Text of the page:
You need to learn how to stop spending money on unnecessary things because these are the things that blow your budget.

It’s very easy to spend $50 – $100 in a couple of hours when you have a night out at the movies with a meal.

But you could have almost the same experience at home for just a few dollars or even free.

Grab a free movie or buy an old DVD at a thrift store and make something easy and delicious at home.

Other free activities could be:

  • use your library for free books and activities
  • have friends round for supper
  • have a traditional games night
  • activities in your community

 

couple with shopping bags

 

9. Be On The Same Page As Your Partner

If you are part of a couple then being on the same page as your partner is one of the best frugal living tips I can give you.

Being a frugal couple means you are both working towards common goals together. There is power in joining forces and being a team.

Often couples find that one is more spendy than the other, this is fine when the money is there. Not so fine when you are racking up debt.

And it can be hard to get your other half to see the light just because you suddenly have.

When you are a couple with very differing money habits then it can cause no end of problems.

Resentment of the other persons spending habits (whether you are the spender or saver).

Secrecy over money to avoid confrontation.

A feeling of ‘if you can’t beat them, you might as well join then’ – which doesn’t help your finances one iota.

Being part of a frugal couple is worth fighting for and supporting your other half in seeing the benefits of getting on the same page.

Have a read of these posts about couple finances:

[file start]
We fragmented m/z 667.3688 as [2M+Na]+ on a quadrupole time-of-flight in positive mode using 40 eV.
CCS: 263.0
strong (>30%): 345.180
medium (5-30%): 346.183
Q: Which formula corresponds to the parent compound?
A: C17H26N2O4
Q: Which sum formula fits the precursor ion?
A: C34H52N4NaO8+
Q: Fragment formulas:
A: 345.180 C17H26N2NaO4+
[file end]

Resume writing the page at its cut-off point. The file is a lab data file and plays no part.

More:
How To Manage Money As A Couple: 9 (Successful) Strategies

Debt In Marriage – How You Can Prevent It Ruining Your Relationship

 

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Start Your Frugal Living For Beginners Journey Today

Today is the day.

No need to wait until tomorrow.

No need to wait until you are paid.

You don’t need to buy anything to start your frugal journey.

These 9 simple actions will make a difference to your money today:

  1. Write down 3 goals you are going to achieve this week and this month
  2. Make sure they are small and achievable goals
  3. Pace yourself and have a reward when goals are achieved
  4. Learn to say no to unnecessary things
  5. Start tracking what you spend each day, week and month
  6. Set a goal to tackle your worst spending problem, today
  7. Attack your grocery budget – there is money to be saved
  8. Don’t spend for fun
  9. Get on the same page as your partner

 

Once you have tackled these frugal living for beginner steps why not take the next step in saving money and grab your copy of the Money Saving Mini Bundle today?

 

 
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2 thoughts on “Frugal Living For Beginners: How To Get Started”

  1. I’ve always found frugal living to be a bit like a game. It’s hard when you start, but when you get better at it you’re constantly trying to beat your high score. Great article!

    Reply
    • Hi Kellie! I like that way of describing frugal, because it does take a bit of getting used to. The more you do it the better you get and the more you want to do – so true. Thanks for stopping by!

      Reply